|Bidding zone - a cornerstone of market-based electricity trading|
|European Union Electricity Market Glossary|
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Bidding zone is the largest geographical area within which market participants are able to exchange energy without capacity allocation (Article 2(3) of the Regulation 543/2013 of 14 June 2013 on submission and publication of data in electricity markets).
Within bidding zone electricity market wholesale prices are uniform (ENTSO-E Annual Report 2015, p. 17). Market participants who wish to buy or sell electricity in another bidding zone have to take into account grid constraints.
It is often underlined that bidding zones reflecting supply and demand distribution are prerequisite for reaching the full potential of capacity allocation methods, the flow based method including.
Article 13(2) of the European Commission Proposal of 30 November 3016 for a Regulation of the European Parliament and of the Council on the internal market for electricity (being the part of the Winter Energy Package) envisions the rule that each bidding zone should be equal to an imbalance price area.
Zonal vs. nodal congestion management design
The legal approach to bidding zones in the EU Internal Electricity Market reflects the political decision of a zonal rather than a nodal market model (where wholesale electricity prices are determined by physical node on the network).
ACER's Consultation document: The influence of existing bidding zones on electricity markets, PC_2013_E_04 31 July 2013 (p. 5) describes in short the aforementioned different congestion management designs.
ACER firstly reminds that the zonal design defines limited geographical areas (zones), within which trading between generators and loads is unlimited.
However, to cope with operational security constraints of the network, trading between these areas is limited by transmission capacity based on capacity calculation and allocation process.
An extreme implementation of this approach would result in one large bidding zone (copper plate) without capacity allocation and where all operational constraints are tackled via remedial actions.
The nodal design, in turn, considers all trades between generators and loads as equal in terms of using the infrastructure.
While in nodal design the bid price and quantity of each generator and load is weighed against its influence on the physical network, in zonal design only the import or export of electricity in each bidding zone is weighed against its influence on the physical network.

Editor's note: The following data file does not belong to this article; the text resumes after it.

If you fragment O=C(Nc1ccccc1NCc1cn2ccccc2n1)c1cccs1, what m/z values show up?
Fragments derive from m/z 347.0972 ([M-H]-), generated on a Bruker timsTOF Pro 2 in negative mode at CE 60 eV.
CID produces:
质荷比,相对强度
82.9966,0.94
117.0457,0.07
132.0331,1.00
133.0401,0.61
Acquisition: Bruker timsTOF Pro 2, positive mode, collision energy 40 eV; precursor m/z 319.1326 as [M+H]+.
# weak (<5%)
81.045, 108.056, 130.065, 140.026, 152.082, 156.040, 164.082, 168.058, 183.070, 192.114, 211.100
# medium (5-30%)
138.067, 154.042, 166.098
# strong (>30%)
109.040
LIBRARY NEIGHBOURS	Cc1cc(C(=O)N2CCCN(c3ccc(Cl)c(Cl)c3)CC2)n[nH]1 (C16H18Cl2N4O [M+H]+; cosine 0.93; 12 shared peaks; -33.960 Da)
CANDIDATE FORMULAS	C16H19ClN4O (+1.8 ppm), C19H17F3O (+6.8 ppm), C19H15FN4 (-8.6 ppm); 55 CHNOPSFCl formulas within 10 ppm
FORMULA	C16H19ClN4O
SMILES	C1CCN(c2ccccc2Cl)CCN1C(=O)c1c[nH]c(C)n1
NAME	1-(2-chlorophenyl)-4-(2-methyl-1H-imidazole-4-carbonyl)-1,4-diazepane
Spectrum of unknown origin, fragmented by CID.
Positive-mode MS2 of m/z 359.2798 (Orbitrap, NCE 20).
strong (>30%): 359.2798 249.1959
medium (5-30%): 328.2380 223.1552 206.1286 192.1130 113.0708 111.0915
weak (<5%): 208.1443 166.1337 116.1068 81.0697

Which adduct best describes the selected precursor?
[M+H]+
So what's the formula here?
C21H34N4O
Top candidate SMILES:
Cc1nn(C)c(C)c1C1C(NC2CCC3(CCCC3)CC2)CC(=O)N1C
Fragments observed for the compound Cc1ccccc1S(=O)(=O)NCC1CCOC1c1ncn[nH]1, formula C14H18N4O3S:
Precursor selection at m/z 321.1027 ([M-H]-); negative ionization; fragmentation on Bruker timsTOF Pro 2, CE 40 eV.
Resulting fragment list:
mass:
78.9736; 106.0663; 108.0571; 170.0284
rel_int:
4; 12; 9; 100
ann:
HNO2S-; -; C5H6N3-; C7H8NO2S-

In the zonal design, congestion management methods consist of preventive and of curative methods.
Preventive methods define ex-ante limitations to trade by calculating the cross zonal capacities and allocating them efficiently to market players so that they can decide on how to dispatch generators and loads.
These can also be classified as non-costly (e.g. topology switching, positioning the phase shifting transformers – PSTs) or costly (e.g. redispatching and countertrading).
The costs of undertaking costly remedial actions are often socialised on all consumers of a bidding zone through transmission tariffs.
In general, the larger the zone, the larger the proportion of congestions managed by redispatching; however, this also depends on the strength of the network within the zone.
In other words, the aggregation of nodes into zones may have a side effect on the quantity of remedial actions the Transmission System Operator (TSO) needs to apply in order to ensure operational security.
The European target model for the electricity market foresees a zonal approach implying the implementation of a mainly preventive way to tackle congestions between properly defined bidding zones by calculating and allocating cross-zonal capacities.
Remaining (mainly inside zones) congestions are to be managed by curative measures such as redispatching or countertrade.
Bidding Zones delineation and significance
According to the EU legal framework bidding zones should be defined in a manner to ensure efficient congestion management and overall market efficiency.
Therefore national borders are not a key driver for the delineation of bidding zones in the EU Internal Electricity Market, although some are defined in this way (for example France, the Netherlands, Poland, etc.).
Examples of bidding zones, which are larger than national borders, are Austria, Germany and Luxembourg and the Single Electricity Market for the island of Ireland (note, however, that according to the Opinion of the Agency for the Cooperation of Energy Regulators No 9/2015 of 23 September 2015, the implementation of a capacity allocation procedure on the DE-AT border is required).
Some countries like Italy, Denmark, Norway or Sweden apply several bidding zones within their territory.
Article 13(1) of the aforementioned Proposal for a Regulation of the European Parliament and of the Council on the internal market for electricity of 30 November 2016 stipulates that bidding zone borders must be based on "long-term, structural congestions in the transmission network and bidding zones must not contain such congestions".